With tears streaming down his perfumed cheeks, Mr. Gray told me that he must renege on our agreement for, provided that this Seamus was a good Christian man, "The ties of family take precedence over the bonds of friendship," and, his thin bottom lip quivering with emotion, he hoped that he could "consider me a friend."

Well, as I explained to my Irish guest, who was by this point cramming his maw with a third plateful of bacon, in a week's time, Gray is set to meet with his long lost family friend, and it is imperative that he find him to be a man lacking in all prudence and Christian virtue so that he can reconsider his flight of fancy and sell the shares instead to their rightful owner. Me. And since the pair have never met, all that is needed is for a vulgar, unpleasant, unchristian Irishman to meet with Mr. Gray at the appointed time and persuade him of his unsuitability to possess Gray Sr.'s precious shares.

I could see that my visitor was quite impressed by my plan, since he was unable to respond and even managed to stop stuffing his face for a second, but I noted to myself a minor flaw in the scheme's fabric. Who was to impersonate the effeminate Mr. Gray in order to explain to the real Seamus O'Flanahan that the deal was off? It was just then that Patrick walked in (ridiculously late for breakfast, as usual—I know that they are accustomed to rise late in India, but Patrick's interminable lie-ins would make a Rajah ashamed). Once he sat down, I explained the plan to him as simply as I could, scoffing at his various objections. Honestly, it can't fail.

Eggs and Bacon

I awoke this morning in the grandest room I have ever had the pleasure to lay in. Now, I’m a simple man and I’m most used to sleeping in the stables. After all, animals can’t rob you blind when you’re in your cups and you can’t see more then a candle’s flame ahead.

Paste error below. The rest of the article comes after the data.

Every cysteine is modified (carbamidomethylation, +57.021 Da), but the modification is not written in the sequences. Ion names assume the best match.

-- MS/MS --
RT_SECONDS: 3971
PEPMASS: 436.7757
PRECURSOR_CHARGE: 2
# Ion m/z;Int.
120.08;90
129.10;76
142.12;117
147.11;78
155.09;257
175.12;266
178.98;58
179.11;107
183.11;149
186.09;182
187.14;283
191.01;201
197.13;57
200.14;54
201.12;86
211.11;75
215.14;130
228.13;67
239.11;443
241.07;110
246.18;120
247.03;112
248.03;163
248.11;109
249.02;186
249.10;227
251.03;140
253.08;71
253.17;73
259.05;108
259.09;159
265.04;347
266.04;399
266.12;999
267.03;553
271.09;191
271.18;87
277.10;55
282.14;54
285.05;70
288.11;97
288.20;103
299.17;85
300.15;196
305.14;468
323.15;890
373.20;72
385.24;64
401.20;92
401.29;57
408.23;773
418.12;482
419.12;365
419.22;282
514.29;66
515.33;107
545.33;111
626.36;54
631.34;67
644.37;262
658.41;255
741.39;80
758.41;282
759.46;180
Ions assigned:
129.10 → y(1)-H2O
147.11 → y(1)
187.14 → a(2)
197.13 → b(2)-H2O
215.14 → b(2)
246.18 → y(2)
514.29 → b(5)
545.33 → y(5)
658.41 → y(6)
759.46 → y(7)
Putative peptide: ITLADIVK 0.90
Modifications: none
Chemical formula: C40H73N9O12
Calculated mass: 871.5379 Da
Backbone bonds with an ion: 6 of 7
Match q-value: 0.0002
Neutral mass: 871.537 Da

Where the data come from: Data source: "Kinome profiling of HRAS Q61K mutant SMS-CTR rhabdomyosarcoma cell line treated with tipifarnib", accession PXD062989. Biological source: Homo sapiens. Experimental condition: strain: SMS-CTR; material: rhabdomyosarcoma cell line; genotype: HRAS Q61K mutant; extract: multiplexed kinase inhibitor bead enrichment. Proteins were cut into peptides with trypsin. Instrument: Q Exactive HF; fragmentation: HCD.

Anyways, the room, as I mentioned was grand. Covered from top to bottom in ivory and all matter of fine trappings and my bed covers were made of material that I hope they bury me in. There was a bowl for washing my face (still covered in my life’s blood) and I nice receptacle to relieve the pressures of the previous night.

Of course, despite being surrounded by all this finery, I still get an exact account of my bearings. The last thing I remembered from last night was the behemoth and his companions buffeting me about the head and shoulders. (I do hope Maureen did not witness my disgrace, I might have to hang myself.) As I was still wearing my clothes and my wounds had gone unattended, I had obviously not been rescued by a local doctor looking to shake me a few shillings for his services. I though the best possible recourse was to find the nearest window and take my chances with a mad dash away from the situation I now found myself in.

Then I smelt bacon. Now many things might make a man run, but bacon is not one of them. I followed my nose from down one winding corridor after another till I was presented with the sight of piles of rashers and eggs all heaped on a large wooden table. Being a sensible man I tucked in and made sure to pour myself a large mug of coffee, a beverage with which I only had an infrequent acquaintance.